Waiting until you have access to five mana before having a way to clear the board is pretty unreliable, especially when this cares about the toughness of things you are trying to pick off.
Draft: 4Sealed: 3.5
This tends to be a total blowout in Draft where people play out a perfect curve right into this, allowing you to get huge card advantage and tempo out of the play. You are much more likely to only find one or two targets in Sealed as this is not great at answering bombs. An amazing card in either place, though!
Free spells always have a chance at doing something. While this is not Gather Courage or anything that strong, it is interesting with heroic, providing you a trigger the same turn you cast your red heroic guy without even needing a mana up.
Draft: 1.5-2Sealed: 1.5-2
Kindled Fury is one of my all-time favorite combat tricks. People are so quick to ignore a solitary red mana and it causes them trouble. This can be free if you have an untapped red creature, which has to be even harder to track. While the output on this is not going to blow you away, spending zero mana and getting something back at all is impressive.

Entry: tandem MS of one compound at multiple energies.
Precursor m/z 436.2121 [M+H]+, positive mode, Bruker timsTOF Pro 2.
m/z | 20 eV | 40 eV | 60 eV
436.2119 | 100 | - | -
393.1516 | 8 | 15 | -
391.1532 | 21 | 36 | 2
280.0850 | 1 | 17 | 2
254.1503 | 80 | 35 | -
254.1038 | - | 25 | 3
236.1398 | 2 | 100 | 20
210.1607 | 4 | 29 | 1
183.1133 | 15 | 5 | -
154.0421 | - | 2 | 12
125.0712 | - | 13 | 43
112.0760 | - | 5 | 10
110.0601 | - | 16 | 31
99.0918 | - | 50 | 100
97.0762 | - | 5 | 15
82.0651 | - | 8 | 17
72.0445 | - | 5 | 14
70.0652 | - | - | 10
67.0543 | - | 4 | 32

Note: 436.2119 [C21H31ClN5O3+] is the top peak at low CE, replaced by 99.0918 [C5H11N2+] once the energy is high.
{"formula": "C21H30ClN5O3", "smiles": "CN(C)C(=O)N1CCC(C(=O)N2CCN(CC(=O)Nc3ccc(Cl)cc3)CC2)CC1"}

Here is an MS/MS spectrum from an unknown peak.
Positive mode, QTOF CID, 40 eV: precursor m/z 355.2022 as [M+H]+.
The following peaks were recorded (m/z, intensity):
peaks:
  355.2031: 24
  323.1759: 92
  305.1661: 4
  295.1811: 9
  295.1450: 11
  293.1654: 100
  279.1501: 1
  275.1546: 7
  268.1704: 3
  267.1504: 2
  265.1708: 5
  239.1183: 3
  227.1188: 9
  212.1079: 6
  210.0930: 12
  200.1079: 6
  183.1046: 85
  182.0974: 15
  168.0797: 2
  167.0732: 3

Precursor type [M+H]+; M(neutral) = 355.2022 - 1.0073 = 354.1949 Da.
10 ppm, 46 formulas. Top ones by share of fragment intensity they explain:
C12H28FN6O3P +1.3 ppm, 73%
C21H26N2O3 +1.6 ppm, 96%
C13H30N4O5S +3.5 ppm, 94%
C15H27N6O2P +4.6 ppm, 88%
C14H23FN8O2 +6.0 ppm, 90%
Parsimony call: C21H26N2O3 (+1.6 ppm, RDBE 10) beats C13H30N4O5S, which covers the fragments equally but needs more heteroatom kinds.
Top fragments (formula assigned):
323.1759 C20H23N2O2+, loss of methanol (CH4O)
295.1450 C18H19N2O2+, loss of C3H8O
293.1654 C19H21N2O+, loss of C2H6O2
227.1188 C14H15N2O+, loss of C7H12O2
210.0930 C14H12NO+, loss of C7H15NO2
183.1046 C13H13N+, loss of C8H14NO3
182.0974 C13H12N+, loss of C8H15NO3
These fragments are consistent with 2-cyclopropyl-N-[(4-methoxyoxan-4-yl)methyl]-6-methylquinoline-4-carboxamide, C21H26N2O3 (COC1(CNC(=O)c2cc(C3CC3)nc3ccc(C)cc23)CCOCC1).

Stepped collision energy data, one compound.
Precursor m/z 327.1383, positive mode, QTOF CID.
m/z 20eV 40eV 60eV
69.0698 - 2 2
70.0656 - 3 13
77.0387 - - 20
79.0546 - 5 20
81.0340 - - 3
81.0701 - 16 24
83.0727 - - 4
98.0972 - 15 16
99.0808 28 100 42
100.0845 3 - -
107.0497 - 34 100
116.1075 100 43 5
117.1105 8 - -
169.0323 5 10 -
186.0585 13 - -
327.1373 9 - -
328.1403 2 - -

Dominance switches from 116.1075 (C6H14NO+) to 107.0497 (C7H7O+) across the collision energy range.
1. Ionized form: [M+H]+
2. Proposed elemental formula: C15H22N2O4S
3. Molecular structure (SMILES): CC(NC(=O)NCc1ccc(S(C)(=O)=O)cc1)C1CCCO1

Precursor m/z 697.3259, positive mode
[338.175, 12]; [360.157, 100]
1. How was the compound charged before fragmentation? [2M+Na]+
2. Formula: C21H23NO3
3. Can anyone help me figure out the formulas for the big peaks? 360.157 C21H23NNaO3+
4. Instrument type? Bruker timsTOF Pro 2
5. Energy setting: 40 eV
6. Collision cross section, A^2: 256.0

Crucible of Fire
If dragons are playable as a tribe, then this is probably playable too. Just the other day I saw a dragon tribal deck. It was Commander, but still...
Draft: 0Sealed: 0
Unless you opened up about 10 dragons, do not play this. In fact, if you opened 10 dragons, do not play this. I suppose it works reasonably well with the Brood Keeper, but that is just asking for too much to go right, in my opinion.
I actually think that a cheap pinger is worth considering some amount of the time. Chord of Calling and Yisan could both end up finding room for a copy of this. If Elvish Mystic becomes more popular, the Tom Ross aggro red decks can run this in their board too.
Draft: 1.5Sealed: 1.5